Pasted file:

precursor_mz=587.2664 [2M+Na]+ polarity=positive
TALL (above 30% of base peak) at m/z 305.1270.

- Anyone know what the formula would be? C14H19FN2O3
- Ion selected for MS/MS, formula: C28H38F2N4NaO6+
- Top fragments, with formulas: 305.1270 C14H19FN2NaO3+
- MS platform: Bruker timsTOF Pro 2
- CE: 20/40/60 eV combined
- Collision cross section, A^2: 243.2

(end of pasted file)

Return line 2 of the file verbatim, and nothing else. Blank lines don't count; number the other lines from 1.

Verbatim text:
TALL (above 30% of base peak) at m/z 305.1270.